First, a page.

Pirates Should Trade For Burnett

The Yankees are going to trade A.J. Burnett before the season starts. He isn’t necessary to their success moving forward and his spot in the rotation is better filled by Phil Hughes or Freddy Garcia. The Yankees can also reallocate whatever portion of Burnett’s salary gets absorbed by a trade partner to more pressing areas, such as designated hitter. While the Yankees aren’t typically cost-conscious in this fashion — we would expect them to just add salary on top of a player like Burnett — A.J. still has value and the move represents more than a straight salary dump.

While four teams are reportedly pushing for Burnett, the Pirates have emerged as the likeliest trade partner. They have some money to spend and prospects to trade and, after having their attempts rebuffed by Edwin Jackson, are itching to acquire a solid #2/#3 starter. Whether that description still fits Burnett is largely debatable, but this is a deal the Pirates should pursue.

Contextually, everything makes sense for both the Buccos and Burnett. He isn’t going to push them into contention, but he will help move the needle. Realistically, that’s all a team like the Pirates can hope for. Burnett would move to the easier league, and a much easier division overall, and can potentially re-establish his value. At 35 years old he isn’t going to sign another big contract when his current deal expires, but two solid years with the Pirates in which he serves as a mentor of sorts to the youngins could go a long way towards garnering him short-term offers when his remaining $33 million comes off the books.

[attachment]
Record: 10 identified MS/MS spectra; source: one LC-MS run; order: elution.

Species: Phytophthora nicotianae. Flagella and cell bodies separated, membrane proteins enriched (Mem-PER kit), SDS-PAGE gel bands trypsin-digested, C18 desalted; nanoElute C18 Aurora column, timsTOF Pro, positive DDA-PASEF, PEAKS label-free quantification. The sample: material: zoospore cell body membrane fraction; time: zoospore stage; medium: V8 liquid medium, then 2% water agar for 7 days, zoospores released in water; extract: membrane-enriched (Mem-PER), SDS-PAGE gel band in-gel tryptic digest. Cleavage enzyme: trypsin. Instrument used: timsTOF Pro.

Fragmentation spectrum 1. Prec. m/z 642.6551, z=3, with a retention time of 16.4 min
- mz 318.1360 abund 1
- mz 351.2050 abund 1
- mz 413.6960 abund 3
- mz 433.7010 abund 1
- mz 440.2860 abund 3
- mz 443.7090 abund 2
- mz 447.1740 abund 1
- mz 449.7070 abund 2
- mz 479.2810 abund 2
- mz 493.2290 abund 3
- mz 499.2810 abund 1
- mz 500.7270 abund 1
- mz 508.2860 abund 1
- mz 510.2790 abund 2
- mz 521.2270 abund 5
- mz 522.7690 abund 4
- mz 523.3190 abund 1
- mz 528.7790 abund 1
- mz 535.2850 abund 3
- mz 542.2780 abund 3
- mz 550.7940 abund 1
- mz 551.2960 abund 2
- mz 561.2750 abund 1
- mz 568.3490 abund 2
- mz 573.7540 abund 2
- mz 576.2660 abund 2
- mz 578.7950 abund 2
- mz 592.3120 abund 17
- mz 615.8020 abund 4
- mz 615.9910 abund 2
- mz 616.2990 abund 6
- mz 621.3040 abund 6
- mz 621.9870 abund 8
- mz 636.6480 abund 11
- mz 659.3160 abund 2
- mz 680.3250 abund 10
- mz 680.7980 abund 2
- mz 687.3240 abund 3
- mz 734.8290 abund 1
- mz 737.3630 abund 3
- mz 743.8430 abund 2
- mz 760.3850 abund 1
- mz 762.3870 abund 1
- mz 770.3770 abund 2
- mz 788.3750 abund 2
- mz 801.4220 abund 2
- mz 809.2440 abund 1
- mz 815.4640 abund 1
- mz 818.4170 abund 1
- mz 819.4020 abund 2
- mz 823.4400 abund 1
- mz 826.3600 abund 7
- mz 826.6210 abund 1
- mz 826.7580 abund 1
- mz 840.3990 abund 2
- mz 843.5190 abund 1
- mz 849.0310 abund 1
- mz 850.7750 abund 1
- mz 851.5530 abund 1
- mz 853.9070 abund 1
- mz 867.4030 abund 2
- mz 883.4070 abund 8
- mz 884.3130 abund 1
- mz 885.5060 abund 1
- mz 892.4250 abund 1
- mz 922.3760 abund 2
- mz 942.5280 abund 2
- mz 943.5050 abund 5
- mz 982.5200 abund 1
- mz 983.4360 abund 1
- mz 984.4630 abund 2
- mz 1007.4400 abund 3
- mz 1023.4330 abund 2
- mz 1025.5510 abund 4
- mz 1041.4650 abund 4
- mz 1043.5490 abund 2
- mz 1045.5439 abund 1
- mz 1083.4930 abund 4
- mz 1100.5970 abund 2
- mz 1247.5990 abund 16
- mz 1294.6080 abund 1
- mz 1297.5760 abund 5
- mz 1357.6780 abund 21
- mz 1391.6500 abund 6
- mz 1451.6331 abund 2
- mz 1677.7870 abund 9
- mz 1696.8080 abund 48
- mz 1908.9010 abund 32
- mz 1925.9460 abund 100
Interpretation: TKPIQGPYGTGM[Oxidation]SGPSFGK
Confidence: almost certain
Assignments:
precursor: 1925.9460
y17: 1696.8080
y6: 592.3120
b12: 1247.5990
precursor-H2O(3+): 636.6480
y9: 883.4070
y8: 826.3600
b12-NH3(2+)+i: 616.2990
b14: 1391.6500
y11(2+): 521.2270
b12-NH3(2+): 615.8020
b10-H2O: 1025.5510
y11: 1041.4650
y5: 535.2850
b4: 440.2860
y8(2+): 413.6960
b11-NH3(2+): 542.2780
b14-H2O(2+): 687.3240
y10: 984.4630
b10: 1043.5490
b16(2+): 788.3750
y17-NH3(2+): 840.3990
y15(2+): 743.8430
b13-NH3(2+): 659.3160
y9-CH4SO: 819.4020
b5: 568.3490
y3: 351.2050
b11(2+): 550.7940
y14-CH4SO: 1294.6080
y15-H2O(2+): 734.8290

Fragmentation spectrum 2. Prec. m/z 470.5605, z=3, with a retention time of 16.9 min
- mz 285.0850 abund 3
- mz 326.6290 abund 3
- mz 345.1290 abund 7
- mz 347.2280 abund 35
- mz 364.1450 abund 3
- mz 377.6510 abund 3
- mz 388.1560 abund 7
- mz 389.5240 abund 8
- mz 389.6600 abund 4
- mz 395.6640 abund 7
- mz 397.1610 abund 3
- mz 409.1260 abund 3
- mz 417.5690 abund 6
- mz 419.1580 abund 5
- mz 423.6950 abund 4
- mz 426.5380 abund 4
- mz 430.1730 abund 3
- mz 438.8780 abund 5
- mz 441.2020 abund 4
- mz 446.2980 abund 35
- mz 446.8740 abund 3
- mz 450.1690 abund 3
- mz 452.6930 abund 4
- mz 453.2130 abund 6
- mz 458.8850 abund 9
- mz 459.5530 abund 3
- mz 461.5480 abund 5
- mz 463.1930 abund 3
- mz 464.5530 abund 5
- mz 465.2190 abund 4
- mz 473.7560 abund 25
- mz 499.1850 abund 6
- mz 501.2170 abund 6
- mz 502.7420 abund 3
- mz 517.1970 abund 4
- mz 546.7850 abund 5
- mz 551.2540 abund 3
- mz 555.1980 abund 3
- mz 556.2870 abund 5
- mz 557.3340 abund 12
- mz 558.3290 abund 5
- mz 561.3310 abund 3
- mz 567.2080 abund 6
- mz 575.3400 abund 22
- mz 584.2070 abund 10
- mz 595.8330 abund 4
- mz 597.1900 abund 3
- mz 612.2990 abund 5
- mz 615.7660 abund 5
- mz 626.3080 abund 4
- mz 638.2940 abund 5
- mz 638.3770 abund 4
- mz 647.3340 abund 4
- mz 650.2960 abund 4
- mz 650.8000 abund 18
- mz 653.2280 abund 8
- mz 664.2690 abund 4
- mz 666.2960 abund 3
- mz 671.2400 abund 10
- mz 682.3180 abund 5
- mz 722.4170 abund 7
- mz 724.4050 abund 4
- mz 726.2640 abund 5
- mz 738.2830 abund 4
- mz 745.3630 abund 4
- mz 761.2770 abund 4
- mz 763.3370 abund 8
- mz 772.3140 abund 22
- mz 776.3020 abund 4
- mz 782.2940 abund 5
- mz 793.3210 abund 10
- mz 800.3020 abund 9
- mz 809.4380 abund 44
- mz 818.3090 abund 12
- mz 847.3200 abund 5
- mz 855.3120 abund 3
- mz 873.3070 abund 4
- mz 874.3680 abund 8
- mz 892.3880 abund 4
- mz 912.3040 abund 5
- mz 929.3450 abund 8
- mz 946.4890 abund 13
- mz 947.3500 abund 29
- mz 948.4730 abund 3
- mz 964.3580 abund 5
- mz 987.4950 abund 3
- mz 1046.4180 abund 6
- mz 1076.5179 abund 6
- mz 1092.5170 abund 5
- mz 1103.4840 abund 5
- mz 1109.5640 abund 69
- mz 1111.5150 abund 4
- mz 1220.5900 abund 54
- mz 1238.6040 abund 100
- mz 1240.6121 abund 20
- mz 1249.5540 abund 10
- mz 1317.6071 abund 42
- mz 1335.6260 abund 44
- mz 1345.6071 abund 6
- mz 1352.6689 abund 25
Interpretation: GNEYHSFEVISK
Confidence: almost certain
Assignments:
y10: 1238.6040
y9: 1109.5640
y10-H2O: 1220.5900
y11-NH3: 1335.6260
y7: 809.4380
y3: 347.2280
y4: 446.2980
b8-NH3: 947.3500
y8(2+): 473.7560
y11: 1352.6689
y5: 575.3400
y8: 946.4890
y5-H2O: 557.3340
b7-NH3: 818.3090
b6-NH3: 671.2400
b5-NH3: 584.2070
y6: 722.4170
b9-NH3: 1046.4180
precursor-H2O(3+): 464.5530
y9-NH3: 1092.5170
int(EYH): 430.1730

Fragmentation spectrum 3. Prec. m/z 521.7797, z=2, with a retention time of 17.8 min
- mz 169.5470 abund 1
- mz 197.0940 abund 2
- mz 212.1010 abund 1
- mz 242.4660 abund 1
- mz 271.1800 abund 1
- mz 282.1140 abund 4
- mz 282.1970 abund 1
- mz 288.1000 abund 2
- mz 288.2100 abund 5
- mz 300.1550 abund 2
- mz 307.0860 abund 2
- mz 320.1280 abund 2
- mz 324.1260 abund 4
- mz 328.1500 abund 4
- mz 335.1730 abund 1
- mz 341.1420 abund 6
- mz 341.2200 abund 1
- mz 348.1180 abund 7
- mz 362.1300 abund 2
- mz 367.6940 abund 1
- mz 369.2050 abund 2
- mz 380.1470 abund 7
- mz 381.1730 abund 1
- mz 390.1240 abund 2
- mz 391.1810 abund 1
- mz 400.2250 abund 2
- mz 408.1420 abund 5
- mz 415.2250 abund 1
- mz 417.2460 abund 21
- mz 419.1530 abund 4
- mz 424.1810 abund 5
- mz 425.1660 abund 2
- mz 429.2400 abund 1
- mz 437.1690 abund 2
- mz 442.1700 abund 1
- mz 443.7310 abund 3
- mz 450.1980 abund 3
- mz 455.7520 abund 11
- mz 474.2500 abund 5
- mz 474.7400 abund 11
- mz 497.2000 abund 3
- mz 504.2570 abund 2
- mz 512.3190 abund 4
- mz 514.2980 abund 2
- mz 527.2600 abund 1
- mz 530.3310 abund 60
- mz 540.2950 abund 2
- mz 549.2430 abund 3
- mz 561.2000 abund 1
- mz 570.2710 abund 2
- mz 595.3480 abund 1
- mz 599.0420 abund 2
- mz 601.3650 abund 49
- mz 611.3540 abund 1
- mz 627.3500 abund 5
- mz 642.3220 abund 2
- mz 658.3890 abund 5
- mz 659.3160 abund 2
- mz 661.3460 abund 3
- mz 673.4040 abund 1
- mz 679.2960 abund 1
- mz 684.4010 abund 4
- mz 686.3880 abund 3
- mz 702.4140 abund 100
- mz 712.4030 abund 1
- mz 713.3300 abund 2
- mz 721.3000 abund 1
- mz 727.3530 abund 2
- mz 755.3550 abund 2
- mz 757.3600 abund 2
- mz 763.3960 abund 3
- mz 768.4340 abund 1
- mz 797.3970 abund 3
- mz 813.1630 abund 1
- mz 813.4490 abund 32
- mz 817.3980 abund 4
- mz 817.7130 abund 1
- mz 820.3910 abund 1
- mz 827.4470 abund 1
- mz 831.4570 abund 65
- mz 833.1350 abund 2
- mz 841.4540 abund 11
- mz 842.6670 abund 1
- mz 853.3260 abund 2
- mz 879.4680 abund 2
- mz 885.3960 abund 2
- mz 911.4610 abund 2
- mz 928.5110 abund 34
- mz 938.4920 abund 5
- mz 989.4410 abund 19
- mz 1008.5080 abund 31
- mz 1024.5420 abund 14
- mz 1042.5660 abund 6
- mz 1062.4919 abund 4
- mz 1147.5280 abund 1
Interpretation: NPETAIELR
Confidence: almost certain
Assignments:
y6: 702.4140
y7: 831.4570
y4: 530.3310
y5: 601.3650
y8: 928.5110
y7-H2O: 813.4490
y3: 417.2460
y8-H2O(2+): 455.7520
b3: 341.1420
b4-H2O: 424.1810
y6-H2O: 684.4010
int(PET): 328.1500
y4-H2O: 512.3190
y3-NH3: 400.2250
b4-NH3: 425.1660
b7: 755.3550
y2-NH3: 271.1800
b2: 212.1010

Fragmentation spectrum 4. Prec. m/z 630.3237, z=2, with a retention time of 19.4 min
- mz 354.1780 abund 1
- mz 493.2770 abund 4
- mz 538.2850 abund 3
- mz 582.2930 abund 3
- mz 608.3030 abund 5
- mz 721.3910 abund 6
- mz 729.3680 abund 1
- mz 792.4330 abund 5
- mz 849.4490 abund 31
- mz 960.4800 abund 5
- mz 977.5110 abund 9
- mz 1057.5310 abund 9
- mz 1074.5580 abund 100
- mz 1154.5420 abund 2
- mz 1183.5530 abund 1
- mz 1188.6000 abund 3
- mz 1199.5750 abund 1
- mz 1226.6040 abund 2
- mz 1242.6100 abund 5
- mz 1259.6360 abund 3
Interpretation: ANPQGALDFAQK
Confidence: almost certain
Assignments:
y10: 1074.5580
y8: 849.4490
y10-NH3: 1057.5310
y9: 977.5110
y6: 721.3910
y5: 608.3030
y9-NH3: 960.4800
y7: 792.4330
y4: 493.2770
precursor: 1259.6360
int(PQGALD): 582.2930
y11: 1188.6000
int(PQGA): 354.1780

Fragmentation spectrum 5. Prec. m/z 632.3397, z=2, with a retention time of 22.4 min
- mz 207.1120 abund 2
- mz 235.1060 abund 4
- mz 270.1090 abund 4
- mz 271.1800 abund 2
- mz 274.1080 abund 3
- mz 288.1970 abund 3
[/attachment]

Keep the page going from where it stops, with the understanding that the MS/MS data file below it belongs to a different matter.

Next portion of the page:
The kneejerk reaction to a potential Burnett-to-the-Pirates trade is to roll our eyes and wonder why the Pirates would even bother. They won’t contend, with or without Burnett, and the money could be better spent within the system.

While investing in the system is always prudent for a perpetually rebuilding team, spending money on the major league roster isn’t the worst decision either. As long as the funds are allocated wisely, acquiring veterans can aid the rebuilding process. The Pirates also face the tough task of not even being considered by veterans. Edwin Jackson decided against their three-year offer and they aren’t even on Roy Oswalt’s radar. To net themselves a decent veteran pitcher the Pirates have to get creative.

Trading for A.J. Burnett and paying him $10-$12 million over the next two years is both creative and smart, as he has value on that type of contract. Plus, while the Yankees claim the move is more than a salary dump, and while that seems to ring some semblance of truth, they can’t expect to bring back upper echelon prospects. Under that guise, the Pirates will pay a worthwhile starting pitcher $5-$6 million per year, for the next two years, without depleting the system or hurting their rebuilding process.

Some may say pursuing Burnett shows that the Pirates front office is inept. It actually shows the exact opposite, in that the front office would accomplish one of the toughest parts of rebuilding: spending money on the right major league players. This isn’t the Royals signing Jose Guillen for three years, but because of moves like that there is an extreme aversion among fans to rebuilding teams signing veterans. But what are they supposed to do? Just give up completely and play young players before they are fully developed?